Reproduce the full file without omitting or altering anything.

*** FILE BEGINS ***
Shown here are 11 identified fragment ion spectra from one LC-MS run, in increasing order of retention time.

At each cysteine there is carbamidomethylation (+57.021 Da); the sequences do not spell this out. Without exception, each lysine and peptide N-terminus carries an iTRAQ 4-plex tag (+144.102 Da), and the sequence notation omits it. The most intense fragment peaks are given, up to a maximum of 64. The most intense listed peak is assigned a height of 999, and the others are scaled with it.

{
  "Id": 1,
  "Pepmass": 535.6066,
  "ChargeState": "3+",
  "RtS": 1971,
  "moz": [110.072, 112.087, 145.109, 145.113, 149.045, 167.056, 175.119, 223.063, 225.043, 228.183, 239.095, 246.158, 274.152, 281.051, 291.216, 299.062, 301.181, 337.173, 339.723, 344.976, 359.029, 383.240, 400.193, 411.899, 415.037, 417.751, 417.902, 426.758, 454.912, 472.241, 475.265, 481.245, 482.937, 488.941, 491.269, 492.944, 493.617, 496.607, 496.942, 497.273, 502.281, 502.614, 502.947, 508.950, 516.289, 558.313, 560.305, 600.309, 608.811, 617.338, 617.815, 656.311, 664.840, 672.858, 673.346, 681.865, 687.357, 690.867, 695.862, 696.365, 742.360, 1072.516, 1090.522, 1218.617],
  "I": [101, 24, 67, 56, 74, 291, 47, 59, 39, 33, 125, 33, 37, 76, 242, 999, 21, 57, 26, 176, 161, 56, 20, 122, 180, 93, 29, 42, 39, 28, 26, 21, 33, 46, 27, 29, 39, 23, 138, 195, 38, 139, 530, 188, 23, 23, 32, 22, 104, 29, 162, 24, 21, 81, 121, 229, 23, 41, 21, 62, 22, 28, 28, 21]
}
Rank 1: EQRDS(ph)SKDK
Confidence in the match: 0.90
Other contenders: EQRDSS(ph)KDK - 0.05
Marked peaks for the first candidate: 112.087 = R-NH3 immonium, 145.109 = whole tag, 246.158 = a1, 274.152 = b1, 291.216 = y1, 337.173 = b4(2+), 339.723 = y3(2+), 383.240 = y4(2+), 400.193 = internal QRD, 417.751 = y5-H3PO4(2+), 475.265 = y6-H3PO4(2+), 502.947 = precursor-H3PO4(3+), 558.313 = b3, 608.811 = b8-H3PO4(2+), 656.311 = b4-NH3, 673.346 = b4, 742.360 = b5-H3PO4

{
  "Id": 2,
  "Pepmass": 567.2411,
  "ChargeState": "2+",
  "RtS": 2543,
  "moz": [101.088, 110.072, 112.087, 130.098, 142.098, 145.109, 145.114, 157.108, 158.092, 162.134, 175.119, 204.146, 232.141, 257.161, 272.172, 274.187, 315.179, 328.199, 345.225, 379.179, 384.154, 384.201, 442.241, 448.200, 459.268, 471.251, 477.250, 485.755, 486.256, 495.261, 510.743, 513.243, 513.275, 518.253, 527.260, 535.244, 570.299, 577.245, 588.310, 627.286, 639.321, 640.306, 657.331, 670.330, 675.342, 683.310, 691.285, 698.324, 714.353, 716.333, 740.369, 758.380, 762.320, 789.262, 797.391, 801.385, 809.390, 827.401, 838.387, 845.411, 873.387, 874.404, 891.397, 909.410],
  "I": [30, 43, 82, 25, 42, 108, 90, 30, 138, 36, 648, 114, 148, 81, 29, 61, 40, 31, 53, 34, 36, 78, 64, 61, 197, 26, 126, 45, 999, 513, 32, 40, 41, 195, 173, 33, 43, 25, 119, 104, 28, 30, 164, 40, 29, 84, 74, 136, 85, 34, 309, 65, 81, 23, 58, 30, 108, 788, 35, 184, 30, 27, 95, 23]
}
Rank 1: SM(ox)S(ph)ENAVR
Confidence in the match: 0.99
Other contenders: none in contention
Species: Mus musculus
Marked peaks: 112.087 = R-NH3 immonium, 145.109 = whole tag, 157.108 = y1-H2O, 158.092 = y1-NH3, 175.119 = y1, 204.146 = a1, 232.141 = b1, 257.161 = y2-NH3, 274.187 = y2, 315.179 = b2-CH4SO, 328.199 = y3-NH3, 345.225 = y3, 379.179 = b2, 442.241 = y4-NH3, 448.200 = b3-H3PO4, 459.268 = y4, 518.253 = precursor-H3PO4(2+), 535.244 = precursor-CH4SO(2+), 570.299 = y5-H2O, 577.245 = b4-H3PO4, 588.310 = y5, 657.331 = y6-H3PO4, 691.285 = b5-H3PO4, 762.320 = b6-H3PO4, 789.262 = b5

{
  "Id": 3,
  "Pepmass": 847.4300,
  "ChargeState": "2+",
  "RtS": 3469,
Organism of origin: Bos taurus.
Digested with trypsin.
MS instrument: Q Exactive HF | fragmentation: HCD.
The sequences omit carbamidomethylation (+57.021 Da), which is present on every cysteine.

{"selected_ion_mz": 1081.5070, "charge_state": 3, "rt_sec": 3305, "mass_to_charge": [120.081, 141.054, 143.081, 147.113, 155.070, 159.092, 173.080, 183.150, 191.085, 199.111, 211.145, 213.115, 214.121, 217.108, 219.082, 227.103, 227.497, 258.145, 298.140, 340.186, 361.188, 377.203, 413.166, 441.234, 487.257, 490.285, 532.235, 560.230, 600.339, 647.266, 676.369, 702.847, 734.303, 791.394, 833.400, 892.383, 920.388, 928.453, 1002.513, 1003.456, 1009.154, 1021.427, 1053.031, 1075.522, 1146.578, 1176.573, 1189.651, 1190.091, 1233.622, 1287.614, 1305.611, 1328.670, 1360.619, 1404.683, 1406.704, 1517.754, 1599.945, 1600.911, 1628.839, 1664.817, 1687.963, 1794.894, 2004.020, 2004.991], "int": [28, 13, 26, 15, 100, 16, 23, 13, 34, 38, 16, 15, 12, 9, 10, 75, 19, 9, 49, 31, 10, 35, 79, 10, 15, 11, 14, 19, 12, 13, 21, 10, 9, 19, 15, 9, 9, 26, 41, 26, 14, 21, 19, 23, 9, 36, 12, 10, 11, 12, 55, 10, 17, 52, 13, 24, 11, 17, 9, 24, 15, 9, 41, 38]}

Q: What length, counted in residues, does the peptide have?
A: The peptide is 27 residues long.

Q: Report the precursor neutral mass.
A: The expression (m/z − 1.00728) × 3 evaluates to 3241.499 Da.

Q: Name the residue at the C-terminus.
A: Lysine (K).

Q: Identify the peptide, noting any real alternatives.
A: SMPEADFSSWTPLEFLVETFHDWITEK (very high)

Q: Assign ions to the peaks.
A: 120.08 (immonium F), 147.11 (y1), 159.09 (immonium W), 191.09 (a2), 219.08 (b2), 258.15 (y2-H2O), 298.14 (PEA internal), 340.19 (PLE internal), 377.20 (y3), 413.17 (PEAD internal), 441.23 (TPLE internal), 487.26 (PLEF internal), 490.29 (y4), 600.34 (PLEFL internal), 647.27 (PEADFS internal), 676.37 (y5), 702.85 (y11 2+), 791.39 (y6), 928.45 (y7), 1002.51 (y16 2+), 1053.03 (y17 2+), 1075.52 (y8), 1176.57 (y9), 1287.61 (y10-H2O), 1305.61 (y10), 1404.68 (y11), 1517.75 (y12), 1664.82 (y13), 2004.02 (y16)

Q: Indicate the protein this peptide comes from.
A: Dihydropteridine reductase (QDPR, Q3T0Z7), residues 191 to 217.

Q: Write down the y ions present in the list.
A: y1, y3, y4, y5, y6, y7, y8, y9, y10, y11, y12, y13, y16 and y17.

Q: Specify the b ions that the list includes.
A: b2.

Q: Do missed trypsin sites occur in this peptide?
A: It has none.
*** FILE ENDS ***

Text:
Shown here are 11 identified fragment ion spectra from one LC-MS run, in increasing order of retention time.

At each cysteine there is carbamidomethylation (+57.021 Da); the sequences do not spell this out. Without exception, each lysine and peptide N-terminus carries an iTRAQ 4-plex tag (+144.102 Da), and the sequence notation omits it. The most intense fragment peaks are given, up to a maximum of 64. The most intense listed peak is assigned a height of 999, and the others are scaled with it.

{
  "Id": 1,
  "Pepmass": 535.6066,
  "ChargeState": "3+",
  "RtS": 1971,
  "moz": [110.072, 112.087, 145.109, 145.113, 149.045, 167.056, 175.119, 223.063, 225.043, 228.183, 239.095, 246.158, 274.152, 281.051, 291.216, 299.062, 301.181, 337.173, 339.723, 344.976, 359.029, 383.240, 400.193, 411.899, 415.037, 417.751, 417.902, 426.758, 454.912, 472.241, 475.265, 481.245, 482.937, 488.941, 491.269, 492.944, 493.617, 496.607, 496.942, 497.273, 502.281, 502.614, 502.947, 508.950, 516.289, 558.313, 560.305, 600.309, 608.811, 617.338, 617.815, 656.311, 664.840, 672.858, 673.346, 681.865, 687.357, 690.867, 695.862, 696.365, 742.360, 1072.516, 1090.522, 1218.617],
  "I": [101, 24, 67, 56, 74, 291, 47, 59, 39, 33, 125, 33, 37, 76, 242, 999, 21, 57, 26, 176, 161, 56, 20, 122, 180, 93, 29, 42, 39, 28, 26, 21, 33, 46, 27, 29, 39, 23, 138, 195, 38, 139, 530, 188, 23, 23, 32, 22, 104, 29, 162, 24, 21, 81, 121, 229, 23, 41, 21, 62, 22, 28, 28, 21]
}
Rank 1: EQRDS(ph)SKDK
Confidence in the match: 0.90
Other contenders: EQRDSS(ph)KDK - 0.05
Marked peaks for the first candidate: 112.087 = R-NH3 immonium, 145.109 = whole tag, 246.158 = a1, 274.152 = b1, 291.216 = y1, 337.173 = b4(2+), 339.723 = y3(2+), 383.240 = y4(2+), 400.193 = internal QRD, 417.751 = y5-H3PO4(2+), 475.265 = y6-H3PO4(2+), 502.947 = precursor-H3PO4(3+), 558.313 = b3, 608.811 = b8-H3PO4(2+), 656.311 = b4-NH3, 673.346 = b4, 742.360 = b5-H3PO4

{
  "Id": 2,
  "Pepmass": 567.2411,
  "ChargeState": "2+",
  "RtS": 2543,
  "moz": [101.088, 110.072, 112.087, 130.098, 142.098, 145.109, 145.114, 157.108, 158.092, 162.134, 175.119, 204.146, 232.141, 257.161, 272.172, 274.187, 315.179, 328.199, 345.225, 379.179, 384.154, 384.201, 442.241, 448.200, 459.268, 471.251, 477.250, 485.755, 486.256, 495.261, 510.743, 513.243, 513.275, 518.253, 527.260, 535.244, 570.299, 577.245, 588.310, 627.286, 639.321, 640.306, 657.331, 670.330, 675.342, 683.310, 691.285, 698.324, 714.353, 716.333, 740.369, 758.380, 762.320, 789.262, 797.391, 801.385, 809.390, 827.401, 838.387, 845.411, 873.387, 874.404, 891.397, 909.410],
  "I": [30, 43, 82, 25, 42, 108, 90, 30, 138, 36, 648, 114, 148, 81, 29, 61, 40, 31, 53, 34, 36, 78, 64, 61, 197, 26, 126, 45, 999, 513, 32, 40, 41, 195, 173, 33, 43, 25, 119, 104, 28, 30, 164, 40, 29, 84, 74, 136, 85, 34, 309, 65, 81, 23, 58, 30, 108, 788, 35, 184, 30, 27, 95, 23]
}
Rank 1: SM(ox)S(ph)ENAVR
Confidence in the match: 0.99
Other contenders: none in contention
Species: Mus musculus
Marked peaks: 112.087 = R-NH3 immonium, 145.109 = whole tag, 157.108 = y1-H2O, 158.092 = y1-NH3, 175.119 = y1, 204.146 = a1, 232.141 = b1, 257.161 = y2-NH3, 274.187 = y2, 315.179 = b2-CH4SO, 328.199 = y3-NH3, 345.225 = y3, 379.179 = b2, 442.241 = y4-NH3, 448.200 = b3-H3PO4, 459.268 = y4, 518.253 = precursor-H3PO4(2+), 535.244 = precursor-CH4SO(2+), 570.299 = y5-H2O, 577.245 = b4-H3PO4, 588.310 = y5, 657.331 = y6-H3PO4, 691.285 = b5-H3PO4, 762.320 = b6-H3PO4, 789.262 = b5

{
  "Id": 3,
  "Pepmass": 847.4300,
  "ChargeState": "2+",
  "RtS": 3469,
Organism of origin: Bos taurus.
Digested with trypsin.
MS instrument: Q Exactive HF | fragmentation: HCD.
The sequences omit carbamidomethylation (+57.021 Da), which is present on every cysteine.

{"selected_ion_mz": 1081.5070, "charge_state": 3, "rt_sec": 3305, "mass_to_charge": [120.081, 141.054, 143.081, 147.113, 155.070, 159.092, 173.080, 183.150, 191.085, 199.111, 211.145, 213.115, 214.121, 217.108, 219.082, 227.103, 227.497, 258.145, 298.140, 340.186, 361.188, 377.203, 413.166, 441.234, 487.257, 490.285, 532.235, 560.230, 600.339, 647.266, 676.369, 702.847, 734.303, 791.394, 833.400, 892.383, 920.388, 928.453, 1002.513, 1003.456, 1009.154, 1021.427, 1053.031, 1075.522, 1146.578, 1176.573, 1189.651, 1190.091, 1233.622, 1287.614, 1305.611, 1328.670, 1360.619, 1404.683, 1406.704, 1517.754, 1599.945, 1600.911, 1628.839, 1664.817, 1687.963, 1794.894, 2004.020, 2004.991], "int": [28, 13, 26, 15, 100, 16, 23, 13, 34, 38, 16, 15, 12, 9, 10, 75, 19, 9, 49, 31, 10, 35, 79, 10, 15, 11, 14, 19, 12, 13, 21, 10, 9, 19, 15, 9, 9, 26, 41, 26, 14, 21, 19, 23, 9, 36, 12, 10, 11, 12, 55, 10, 17, 52, 13, 24, 11, 17, 9, 24, 15, 9, 41, 38]}

Q: What length, counted in residues, does the peptide have?
A: The peptide is 27 residues long.

Q: Report the precursor neutral mass.
A: The expression (m/z − 1.00728) × 3 evaluates to 3241.499 Da.

Q: Name the residue at the C-terminus.
A: Lysine (K).

Q: Identify the peptide, noting any real alternatives.
A: SMPEADFSSWTPLEFLVETFHDWITEK (very high)

Q: Assign ions to the peaks.
A: 120.08 (immonium F), 147.11 (y1), 159.09 (immonium W), 191.09 (a2), 219.08 (b2), 258.15 (y2-H2O), 298.14 (PEA internal), 340.19 (PLE internal), 377.20 (y3), 413.17 (PEAD internal), 441.23 (TPLE internal), 487.26 (PLEF internal), 490.29 (y4), 600.34 (PLEFL internal), 647.27 (PEADFS internal), 676.37 (y5), 702.85 (y11 2+), 791.39 (y6), 928.45 (y7), 1002.51 (y16 2+), 1053.03 (y17 2+), 1075.52 (y8), 1176.57 (y9), 1287.61 (y10-H2O), 1305.61 (y10), 1404.68 (y11), 1517.75 (y12), 1664.82 (y13), 2004.02 (y16)

Q: Indicate the protein this peptide comes from.
A: Dihydropteridine reductase (QDPR, Q3T0Z7), residues 191 to 217.

Q: Write down the y ions present in the list.
A: y1, y3, y4, y5, y6, y7, y8, y9, y10, y11, y12, y13, y16 and y17.

Q: Specify the b ions that the list includes.
A: b2.

Q: Do missed trypsin sites occur in this peptide?
A: It has none.